Power for new Data Center with 7500sqft of technical area and will host high density, mainframe, storage and network infrastructure.

5 pts.
Tags:
Blade Technology
Data Center
Data Center construction
Data Center power management
Network infrastructure
I am looking at the power requirements for a potential New Data Centre. The Centre is going going to be 7500sqft of technical area and will host high density, mainframe, storage and network infrastructure. I worked on 1500w per square metre. Do you think this is too much for a new centre that will need to last 15 years atleast. Our standard is to allow a maximum of 3 blade enclosures per rack in our primary site.

Answer Wiki

Thanks. We'll let you know when a new response is added.

A typical storage rack will need 60A of 208v power. A standard server rack will need between 40A and 60A of 110v power. Using blades, this will depend on your blade vendor. Some require 2 power circuits per rack, others require 4. Each circuit will need to be 20-30A of 208v power.

Discuss This Question: 5  Replies

 
There was an error processing your information. Please try again later.
Thanks. We'll let you know when a new response is added.
Send me notifications when members answer or reply to this question.

REGISTER or login:

Forgot Password?
By submitting you agree to receive email from TechTarget and its partners. If you reside outside of the United States, you consent to having your personal data transferred to and processed in the United States. Privacy
  • Yasir Irfan
    If you are using HP Blade server they have a very good utility which calculates the power as well cooling requirements for each rack. APC does have some useful white paper for designing data centers.
    5,535 pointsBadges:
    report
  • NEHarris
    Todays Data centers have mixed areas for power and cooling. Your blades and storage will be ydur higher density for power and air which could be 15kW or higher per square ft.. While your standard racks may be 50W-70W per square foot. This way you can place the right cooling and power solutions in a high and low density areas. In row AC like the Liebert CRV, XDH and APC's Row coolers would be a great solution for cooling the high density areas and less cooling in the standard rack areas. The same with the power, place higher voltages closer to your high density areas. Why over kill an area in your center that will never reach the watts per square foot you stated. Designing data centers like this makes them "green" and your cost of operations is lower. What I am trying to state is do not use one number. I hope this helps.
    60 pointsBadges:
    report
  • tmullahy
    Starting with 60A of 208v power is good, but you should shoot for more. We have one customer who is running 90A of 208V in one rack as we built Liberty Center One in Royal Oak, MI to an extremely high density footprint to support blades and large storage devices. The other consideration when building is how you want to deliver power redundancy. We have a true A/B design where we provide live circuits on the A and B side which are separately pathed to separate UPS. For instance in the case of the customer with 90A of 208V in one rack, Liberty Center One is dropping in three 30A circuits on the A side and three 30A circuits on the B side, with the expectation that only 30A live will be used. This impacts your power delivery strategy more than it would the cooling.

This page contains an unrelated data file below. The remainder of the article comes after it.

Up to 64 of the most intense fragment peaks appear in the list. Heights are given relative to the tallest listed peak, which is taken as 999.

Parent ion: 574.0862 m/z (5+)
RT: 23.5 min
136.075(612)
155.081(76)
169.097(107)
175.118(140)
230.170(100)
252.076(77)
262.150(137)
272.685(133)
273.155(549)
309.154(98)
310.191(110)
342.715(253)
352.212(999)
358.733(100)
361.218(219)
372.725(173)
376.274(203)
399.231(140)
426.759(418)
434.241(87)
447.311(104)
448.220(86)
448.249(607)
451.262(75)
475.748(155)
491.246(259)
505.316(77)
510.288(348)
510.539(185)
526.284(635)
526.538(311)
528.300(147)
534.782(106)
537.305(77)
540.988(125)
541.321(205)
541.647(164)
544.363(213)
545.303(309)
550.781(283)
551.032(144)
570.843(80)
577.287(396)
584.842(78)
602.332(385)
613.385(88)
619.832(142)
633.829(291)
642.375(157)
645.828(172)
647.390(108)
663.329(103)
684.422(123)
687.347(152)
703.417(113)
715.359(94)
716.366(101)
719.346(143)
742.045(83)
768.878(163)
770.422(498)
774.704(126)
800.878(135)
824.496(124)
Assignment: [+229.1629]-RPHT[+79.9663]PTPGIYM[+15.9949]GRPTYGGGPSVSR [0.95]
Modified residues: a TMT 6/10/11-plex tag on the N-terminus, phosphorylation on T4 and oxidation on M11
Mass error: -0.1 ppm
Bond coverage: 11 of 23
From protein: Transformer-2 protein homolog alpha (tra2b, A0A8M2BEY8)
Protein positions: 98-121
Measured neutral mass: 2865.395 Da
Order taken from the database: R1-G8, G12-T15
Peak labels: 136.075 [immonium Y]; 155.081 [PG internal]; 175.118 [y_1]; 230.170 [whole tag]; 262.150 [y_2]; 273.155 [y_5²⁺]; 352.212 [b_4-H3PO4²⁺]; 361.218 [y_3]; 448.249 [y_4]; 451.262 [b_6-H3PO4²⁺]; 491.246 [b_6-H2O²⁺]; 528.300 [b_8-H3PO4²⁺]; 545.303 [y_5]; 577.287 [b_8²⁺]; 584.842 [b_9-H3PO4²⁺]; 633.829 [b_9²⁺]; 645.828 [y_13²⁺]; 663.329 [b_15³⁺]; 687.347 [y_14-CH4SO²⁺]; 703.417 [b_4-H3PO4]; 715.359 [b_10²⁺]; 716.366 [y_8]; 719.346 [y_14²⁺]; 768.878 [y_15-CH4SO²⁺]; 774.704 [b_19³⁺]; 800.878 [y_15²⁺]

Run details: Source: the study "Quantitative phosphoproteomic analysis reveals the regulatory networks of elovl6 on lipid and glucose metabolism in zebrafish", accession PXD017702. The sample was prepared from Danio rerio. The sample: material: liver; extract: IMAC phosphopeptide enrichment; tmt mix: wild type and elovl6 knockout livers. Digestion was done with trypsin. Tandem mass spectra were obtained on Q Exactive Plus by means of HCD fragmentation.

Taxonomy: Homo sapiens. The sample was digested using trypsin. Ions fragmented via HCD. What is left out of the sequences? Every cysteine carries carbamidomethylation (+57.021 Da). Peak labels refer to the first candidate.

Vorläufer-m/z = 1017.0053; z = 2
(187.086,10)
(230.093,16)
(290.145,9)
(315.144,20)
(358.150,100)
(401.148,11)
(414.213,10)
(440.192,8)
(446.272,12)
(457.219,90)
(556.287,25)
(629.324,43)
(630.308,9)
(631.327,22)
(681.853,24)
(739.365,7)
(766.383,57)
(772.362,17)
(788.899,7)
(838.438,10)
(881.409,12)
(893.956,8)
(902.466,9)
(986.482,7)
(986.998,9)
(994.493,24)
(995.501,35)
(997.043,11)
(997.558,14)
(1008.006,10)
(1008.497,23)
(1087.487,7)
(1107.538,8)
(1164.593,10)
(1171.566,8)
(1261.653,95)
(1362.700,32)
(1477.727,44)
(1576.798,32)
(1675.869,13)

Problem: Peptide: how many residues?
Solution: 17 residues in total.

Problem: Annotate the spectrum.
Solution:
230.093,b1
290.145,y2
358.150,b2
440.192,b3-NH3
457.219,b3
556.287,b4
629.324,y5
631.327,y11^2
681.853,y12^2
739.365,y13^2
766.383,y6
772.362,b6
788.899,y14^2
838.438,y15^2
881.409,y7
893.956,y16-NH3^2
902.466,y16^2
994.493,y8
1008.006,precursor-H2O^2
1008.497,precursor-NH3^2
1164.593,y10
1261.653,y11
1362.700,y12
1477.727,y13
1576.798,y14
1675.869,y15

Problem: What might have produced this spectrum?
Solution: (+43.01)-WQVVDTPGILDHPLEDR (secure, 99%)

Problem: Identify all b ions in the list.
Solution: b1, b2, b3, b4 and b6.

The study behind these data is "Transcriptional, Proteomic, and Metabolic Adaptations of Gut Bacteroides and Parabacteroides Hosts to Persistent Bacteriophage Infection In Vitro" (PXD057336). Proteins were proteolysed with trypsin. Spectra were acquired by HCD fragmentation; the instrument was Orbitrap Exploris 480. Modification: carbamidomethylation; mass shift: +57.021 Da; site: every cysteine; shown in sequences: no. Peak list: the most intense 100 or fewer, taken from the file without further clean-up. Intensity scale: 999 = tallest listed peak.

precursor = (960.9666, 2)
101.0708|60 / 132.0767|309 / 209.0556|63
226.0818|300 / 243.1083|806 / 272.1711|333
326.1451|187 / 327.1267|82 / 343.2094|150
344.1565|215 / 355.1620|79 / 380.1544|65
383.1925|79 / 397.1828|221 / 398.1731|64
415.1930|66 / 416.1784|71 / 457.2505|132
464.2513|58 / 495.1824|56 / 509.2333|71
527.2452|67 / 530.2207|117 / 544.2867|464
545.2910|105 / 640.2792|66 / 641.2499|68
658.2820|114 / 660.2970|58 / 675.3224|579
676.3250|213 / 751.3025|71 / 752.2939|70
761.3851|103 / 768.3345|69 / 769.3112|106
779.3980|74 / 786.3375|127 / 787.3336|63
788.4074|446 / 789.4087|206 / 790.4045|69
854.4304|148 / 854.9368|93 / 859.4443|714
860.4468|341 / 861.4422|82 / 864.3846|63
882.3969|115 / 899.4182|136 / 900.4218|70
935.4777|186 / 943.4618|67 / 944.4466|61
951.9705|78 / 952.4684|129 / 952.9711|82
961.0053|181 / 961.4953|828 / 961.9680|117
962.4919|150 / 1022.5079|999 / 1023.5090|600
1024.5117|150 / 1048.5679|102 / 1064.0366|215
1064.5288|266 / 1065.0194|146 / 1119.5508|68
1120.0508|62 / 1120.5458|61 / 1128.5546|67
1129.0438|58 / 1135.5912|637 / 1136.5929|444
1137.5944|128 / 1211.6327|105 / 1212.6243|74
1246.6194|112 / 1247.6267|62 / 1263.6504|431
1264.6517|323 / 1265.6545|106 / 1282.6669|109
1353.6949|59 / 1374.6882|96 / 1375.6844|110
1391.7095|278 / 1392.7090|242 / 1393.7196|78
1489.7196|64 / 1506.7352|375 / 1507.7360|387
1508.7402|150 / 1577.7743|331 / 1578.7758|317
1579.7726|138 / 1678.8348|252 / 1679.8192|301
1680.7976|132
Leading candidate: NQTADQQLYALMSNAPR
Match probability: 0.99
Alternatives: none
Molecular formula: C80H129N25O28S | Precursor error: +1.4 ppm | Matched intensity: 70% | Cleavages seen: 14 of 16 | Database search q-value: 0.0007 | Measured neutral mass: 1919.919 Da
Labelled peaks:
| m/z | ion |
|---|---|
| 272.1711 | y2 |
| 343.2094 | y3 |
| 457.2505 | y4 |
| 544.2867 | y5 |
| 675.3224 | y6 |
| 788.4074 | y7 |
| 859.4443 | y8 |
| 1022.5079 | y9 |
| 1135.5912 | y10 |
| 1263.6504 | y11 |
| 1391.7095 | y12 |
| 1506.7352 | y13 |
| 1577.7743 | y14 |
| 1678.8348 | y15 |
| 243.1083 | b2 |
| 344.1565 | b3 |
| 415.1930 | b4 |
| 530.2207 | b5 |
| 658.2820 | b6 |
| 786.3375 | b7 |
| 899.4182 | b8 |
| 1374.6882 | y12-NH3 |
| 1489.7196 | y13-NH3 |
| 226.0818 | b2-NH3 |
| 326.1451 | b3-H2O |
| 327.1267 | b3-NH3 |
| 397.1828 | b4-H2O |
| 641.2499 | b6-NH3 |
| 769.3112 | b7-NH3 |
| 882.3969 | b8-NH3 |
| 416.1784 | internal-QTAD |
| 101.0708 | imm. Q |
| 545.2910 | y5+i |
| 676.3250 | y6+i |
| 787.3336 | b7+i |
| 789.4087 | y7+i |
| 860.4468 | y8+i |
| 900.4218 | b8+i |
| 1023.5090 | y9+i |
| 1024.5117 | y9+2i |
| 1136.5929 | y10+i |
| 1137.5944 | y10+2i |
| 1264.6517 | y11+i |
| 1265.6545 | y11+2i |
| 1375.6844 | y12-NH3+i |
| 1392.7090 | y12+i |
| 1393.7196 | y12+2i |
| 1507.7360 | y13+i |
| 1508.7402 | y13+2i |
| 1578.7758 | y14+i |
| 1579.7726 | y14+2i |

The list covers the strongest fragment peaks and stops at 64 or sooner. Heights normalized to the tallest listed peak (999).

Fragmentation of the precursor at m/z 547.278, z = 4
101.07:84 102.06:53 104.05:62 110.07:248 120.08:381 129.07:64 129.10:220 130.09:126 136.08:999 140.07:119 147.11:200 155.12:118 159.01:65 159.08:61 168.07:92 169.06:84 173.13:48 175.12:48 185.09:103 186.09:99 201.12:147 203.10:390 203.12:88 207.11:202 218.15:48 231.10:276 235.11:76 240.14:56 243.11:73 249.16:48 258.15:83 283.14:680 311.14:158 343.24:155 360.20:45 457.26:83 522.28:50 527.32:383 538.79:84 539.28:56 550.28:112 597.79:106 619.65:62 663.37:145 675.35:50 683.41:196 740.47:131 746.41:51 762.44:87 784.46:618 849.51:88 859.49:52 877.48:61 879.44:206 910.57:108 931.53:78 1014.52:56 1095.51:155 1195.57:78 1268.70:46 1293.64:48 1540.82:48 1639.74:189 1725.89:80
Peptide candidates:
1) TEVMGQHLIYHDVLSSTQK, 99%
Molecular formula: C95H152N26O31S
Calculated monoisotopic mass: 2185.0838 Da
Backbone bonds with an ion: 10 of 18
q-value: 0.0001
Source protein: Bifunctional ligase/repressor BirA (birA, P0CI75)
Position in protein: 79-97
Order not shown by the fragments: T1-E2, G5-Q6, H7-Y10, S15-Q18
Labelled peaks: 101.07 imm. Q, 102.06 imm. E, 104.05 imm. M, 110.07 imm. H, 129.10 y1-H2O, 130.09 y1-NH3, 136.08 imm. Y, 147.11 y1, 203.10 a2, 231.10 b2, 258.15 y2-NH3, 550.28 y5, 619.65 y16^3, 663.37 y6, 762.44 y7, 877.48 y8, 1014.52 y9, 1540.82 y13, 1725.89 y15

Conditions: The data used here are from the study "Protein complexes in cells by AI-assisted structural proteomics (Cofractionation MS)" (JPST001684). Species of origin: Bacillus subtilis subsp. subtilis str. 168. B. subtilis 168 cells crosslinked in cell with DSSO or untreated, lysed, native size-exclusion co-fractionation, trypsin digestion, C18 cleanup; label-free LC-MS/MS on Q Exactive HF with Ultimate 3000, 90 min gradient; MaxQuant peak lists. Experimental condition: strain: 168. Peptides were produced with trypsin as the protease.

20 pointsBadges:
    report
  • Dave mc
    You need to calculate your estimated KW per rack as you not only need to calculate the current draw (amps) per rack, Then you need to calculate the maximum number of racks you will need for the future (or as far as you can see) as this will impact on the amount of cooling you will need (KW). It is a lot cheaper to allow for cooling expansion at the design, than an add on later. The second major issue is to decide what type of cooling is to be installed as this makes a big difference in power requirements. Eg if you live in a hot area the cooling will be higher, the building design makes a difference, and if you intend to use free cooling or other energy efficient designs this can reduce the power requirements and you ongoing costs a lot. (depending on your climate and what temperature you want to run your servers Etc at.
    470 pointsBadges:
    report
  • Gallagher
    This depends highly on what you consider high density. 1500W^2 per meter is very low. Assuming 3 blade chassis per rack and two top of rack switches, for a medium / high density rack and assuming 2 tiles per rack in the hot row and 1 1/2 tiles per rack in the cold. This gives you 1.7M^2 per rack. The max power required per rack is 2400w per hp power supply so 12 X2400w and 1100w per switch power supply so 4x1100w. This gives you ~33k power per rack. allowing for spikes you should figure 33k at 80% per side, so 2x 35k redundant PDU's per rack. This equates to 16K redundant per M^2. Hope this helps.
    10 pointsBadges:
    report

Forgot Password

No problem! Submit your e-mail address below. We'll send you an e-mail containing your password.

Your password has been sent to:

To follow this tag...

There was an error processing your information. Please try again later.

REGISTER or login:

Forgot Password?
By submitting you agree to receive email from TechTarget and its partners. If you reside outside of the United States, you consent to having your personal data transferred to and processed in the United States. Privacy

Thanks! We'll email you when relevant content is added and updated.

Following